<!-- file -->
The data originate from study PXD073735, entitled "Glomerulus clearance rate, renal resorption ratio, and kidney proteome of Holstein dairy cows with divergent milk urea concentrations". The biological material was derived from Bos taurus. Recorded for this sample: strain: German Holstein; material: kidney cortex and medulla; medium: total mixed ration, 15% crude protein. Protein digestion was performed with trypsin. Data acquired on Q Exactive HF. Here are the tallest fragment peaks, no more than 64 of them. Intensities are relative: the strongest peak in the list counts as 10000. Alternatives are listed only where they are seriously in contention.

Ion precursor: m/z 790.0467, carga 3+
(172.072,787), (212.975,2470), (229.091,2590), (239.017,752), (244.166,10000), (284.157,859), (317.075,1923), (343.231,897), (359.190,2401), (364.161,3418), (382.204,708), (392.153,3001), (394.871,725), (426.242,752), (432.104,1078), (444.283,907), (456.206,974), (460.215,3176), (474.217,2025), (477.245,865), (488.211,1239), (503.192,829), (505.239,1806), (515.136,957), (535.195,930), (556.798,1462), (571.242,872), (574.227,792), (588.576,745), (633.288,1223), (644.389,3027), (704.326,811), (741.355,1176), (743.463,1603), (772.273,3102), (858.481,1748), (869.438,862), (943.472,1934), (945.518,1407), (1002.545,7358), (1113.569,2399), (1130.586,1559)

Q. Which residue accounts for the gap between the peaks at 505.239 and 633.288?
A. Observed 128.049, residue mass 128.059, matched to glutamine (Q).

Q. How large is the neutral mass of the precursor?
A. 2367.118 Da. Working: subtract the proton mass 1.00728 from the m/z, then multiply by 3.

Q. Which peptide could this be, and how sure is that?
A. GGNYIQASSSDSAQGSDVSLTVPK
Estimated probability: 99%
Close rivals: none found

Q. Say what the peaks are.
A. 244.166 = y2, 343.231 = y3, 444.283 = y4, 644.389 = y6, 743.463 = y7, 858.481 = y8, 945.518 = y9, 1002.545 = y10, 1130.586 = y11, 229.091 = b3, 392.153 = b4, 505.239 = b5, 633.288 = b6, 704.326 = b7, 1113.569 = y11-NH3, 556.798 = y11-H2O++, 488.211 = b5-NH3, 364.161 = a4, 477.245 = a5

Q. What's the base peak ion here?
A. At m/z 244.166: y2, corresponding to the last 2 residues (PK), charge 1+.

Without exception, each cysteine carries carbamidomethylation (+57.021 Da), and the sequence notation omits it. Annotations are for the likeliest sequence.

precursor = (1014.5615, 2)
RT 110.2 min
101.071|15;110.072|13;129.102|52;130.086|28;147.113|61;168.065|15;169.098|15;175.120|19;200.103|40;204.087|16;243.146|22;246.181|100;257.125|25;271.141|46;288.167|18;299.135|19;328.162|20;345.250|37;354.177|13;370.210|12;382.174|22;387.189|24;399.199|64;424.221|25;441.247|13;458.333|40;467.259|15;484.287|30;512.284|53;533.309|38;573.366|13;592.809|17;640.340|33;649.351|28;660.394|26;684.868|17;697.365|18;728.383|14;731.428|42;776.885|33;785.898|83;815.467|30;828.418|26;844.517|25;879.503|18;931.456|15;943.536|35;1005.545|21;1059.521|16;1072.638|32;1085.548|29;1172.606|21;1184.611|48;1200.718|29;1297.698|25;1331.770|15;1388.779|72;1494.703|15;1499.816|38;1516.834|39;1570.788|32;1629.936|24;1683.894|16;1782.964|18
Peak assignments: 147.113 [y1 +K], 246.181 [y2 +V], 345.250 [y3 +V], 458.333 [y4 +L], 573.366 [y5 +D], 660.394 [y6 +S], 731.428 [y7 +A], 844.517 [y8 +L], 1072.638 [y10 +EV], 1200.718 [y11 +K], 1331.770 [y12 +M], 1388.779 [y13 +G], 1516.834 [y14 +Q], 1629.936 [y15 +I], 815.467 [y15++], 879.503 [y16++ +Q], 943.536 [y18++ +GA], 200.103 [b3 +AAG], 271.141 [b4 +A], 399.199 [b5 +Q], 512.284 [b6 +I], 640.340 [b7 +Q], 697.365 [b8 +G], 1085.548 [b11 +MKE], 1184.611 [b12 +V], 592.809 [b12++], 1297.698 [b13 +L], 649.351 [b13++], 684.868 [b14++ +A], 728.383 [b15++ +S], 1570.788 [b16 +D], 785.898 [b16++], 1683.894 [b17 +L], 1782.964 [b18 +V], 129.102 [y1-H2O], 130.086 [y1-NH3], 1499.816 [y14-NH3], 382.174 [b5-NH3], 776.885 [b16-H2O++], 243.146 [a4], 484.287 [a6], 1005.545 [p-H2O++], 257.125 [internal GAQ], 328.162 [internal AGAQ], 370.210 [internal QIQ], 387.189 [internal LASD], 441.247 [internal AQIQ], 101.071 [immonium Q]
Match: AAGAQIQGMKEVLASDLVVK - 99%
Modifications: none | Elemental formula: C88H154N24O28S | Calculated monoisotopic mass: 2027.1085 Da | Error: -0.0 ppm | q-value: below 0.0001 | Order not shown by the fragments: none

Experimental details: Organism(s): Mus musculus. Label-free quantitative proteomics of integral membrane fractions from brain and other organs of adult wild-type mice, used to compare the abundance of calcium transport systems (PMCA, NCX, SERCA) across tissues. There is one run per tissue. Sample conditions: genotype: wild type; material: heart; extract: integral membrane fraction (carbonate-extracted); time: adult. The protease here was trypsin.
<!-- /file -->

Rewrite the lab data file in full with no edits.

The data originate from study PXD073735, entitled "Glomerulus clearance rate, renal resorption ratio, and kidney proteome of Holstein dairy cows with divergent milk urea concentrations". The biological material was derived from Bos taurus. Recorded for this sample: strain: German Holstein; material: kidney cortex and medulla; medium: total mixed ration, 15% crude protein. Protein digestion was performed with trypsin. Data acquired on Q Exactive HF. Here are the tallest fragment peaks, no more than 64 of them. Intensities are relative: the strongest peak in the list counts as 10000. Alternatives are listed only where they are seriously in contention.

Ion precursor: m/z 790.0467, carga 3+
(172.072,787), (212.975,2470), (229.091,2590), (239.017,752), (244.166,10000), (284.157,859), (317.075,1923), (343.231,897), (359.190,2401), (364.161,3418), (382.204,708), (392.153,3001), (394.871,725), (426.242,752), (432.104,1078), (444.283,907), (456.206,974), (460.215,3176), (474.217,2025), (477.245,865), (488.211,1239), (503.192,829), (505.239,1806), (515.136,957), (535.195,930), (556.798,1462), (571.242,872), (574.227,792), (588.576,745), (633.288,1223), (644.389,3027), (704.326,811), (741.355,1176), (743.463,1603), (772.273,3102), (858.481,1748), (869.438,862), (943.472,1934), (945.518,1407), (1002.545,7358), (1113.569,2399), (1130.586,1559)

Q. Which residue accounts for the gap between the peaks at 505.239 and 633.288?
A. Observed 128.049, residue mass 128.059, matched to glutamine (Q).

Q. How large is the neutral mass of the precursor?
A. 2367.118 Da. Working: subtract the proton mass 1.00728 from the m/z, then multiply by 3.

Q. Which peptide could this be, and how sure is that?
A. GGNYIQASSSDSAQGSDVSLTVPK
Estimated probability: 99%
Close rivals: none found

Q. Say what the peaks are.
A. 244.166 = y2, 343.231 = y3, 444.283 = y4, 644.389 = y6, 743.463 = y7, 858.481 = y8, 945.518 = y9, 1002.545 = y10, 1130.586 = y11, 229.091 = b3, 392.153 = b4, 505.239 = b5, 633.288 = b6, 704.326 = b7, 1113.569 = y11-NH3, 556.798 = y11-H2O++, 488.211 = b5-NH3, 364.161 = a4, 477.245 = a5

Q. What's the base peak ion here?
A. At m/z 244.166: y2, corresponding to the last 2 residues (PK), charge 1+.

Without exception, each cysteine carries carbamidomethylation (+57.021 Da), and the sequence notation omits it. Annotations are for the likeliest sequence.

precursor = (1014.5615, 2)
RT 110.2 min
101.071|15;110.072|13;129.102|52;130.086|28;147.113|61;168.065|15;169.098|15;175.120|19;200.103|40;204.087|16;243.146|22;246.181|100;257.125|25;271.141|46;288.167|18;299.135|19;328.162|20;345.250|37;354.177|13;370.210|12;382.174|22;387.189|24;399.199|64;424.221|25;441.247|13;458.333|40;467.259|15;484.287|30;512.284|53;533.309|38;573.366|13;592.809|17;640.340|33;649.351|28;660.394|26;684.868|17;697.365|18;728.383|14;731.428|42;776.885|33;785.898|83;815.467|30;828.418|26;844.517|25;879.503|18;931.456|15;943.536|35;1005.545|21;1059.521|16;1072.638|32;1085.548|29;1172.606|21;1184.611|48;1200.718|29;1297.698|25;1331.770|15;1388.779|72;1494.703|15;1499.816|38;1516.834|39;1570.788|32;1629.936|24;1683.894|16;1782.964|18
Peak assignments: 147.113 [y1 +K], 246.181 [y2 +V], 345.250 [y3 +V], 458.333 [y4 +L], 573.366 [y5 +D], 660.394 [y6 +S], 731.428 [y7 +A], 844.517 [y8 +L], 1072.638 [y10 +EV], 1200.718 [y11 +K], 1331.770 [y12 +M], 1388.779 [y13 +G], 1516.834 [y14 +Q], 1629.936 [y15 +I], 815.467 [y15++], 879.503 [y16++ +Q], 943.536 [y18++ +GA], 200.103 [b3 +AAG], 271.141 [b4 +A], 399.199 [b5 +Q], 512.284 [b6 +I], 640.340 [b7 +Q], 697.365 [b8 +G], 1085.548 [b11 +MKE], 1184.611 [b12 +V], 592.809 [b12++], 1297.698 [b13 +L], 649.351 [b13++], 684.868 [b14++ +A], 728.383 [b15++ +S], 1570.788 [b16 +D], 785.898 [b16++], 1683.894 [b17 +L], 1782.964 [b18 +V], 129.102 [y1-H2O], 130.086 [y1-NH3], 1499.816 [y14-NH3], 382.174 [b5-NH3], 776.885 [b16-H2O++], 243.146 [a4], 484.287 [a6], 1005.545 [p-H2O++], 257.125 [internal GAQ], 328.162 [internal AGAQ], 370.210 [internal QIQ], 387.189 [internal LASD], 441.247 [internal AQIQ], 101.071 [immonium Q]
Match: AAGAQIQGMKEVLASDLVVK - 99%
Modifications: none | Elemental formula: C88H154N24O28S | Calculated monoisotopic mass: 2027.1085 Da | Error: -0.0 ppm | q-value: below 0.0001 | Order not shown by the fragments: none

Experimental details: Organism(s): Mus musculus. Label-free quantitative proteomics of integral membrane fractions from brain and other organs of adult wild-type mice, used to compare the abundance of calcium transport systems (PMCA, NCX, SERCA) across tissues. There is one run per tissue. Sample conditions: genotype: wild type; material: heart; extract: integral membrane fraction (carbonate-extracted); time: adult. The protease here was trypsin.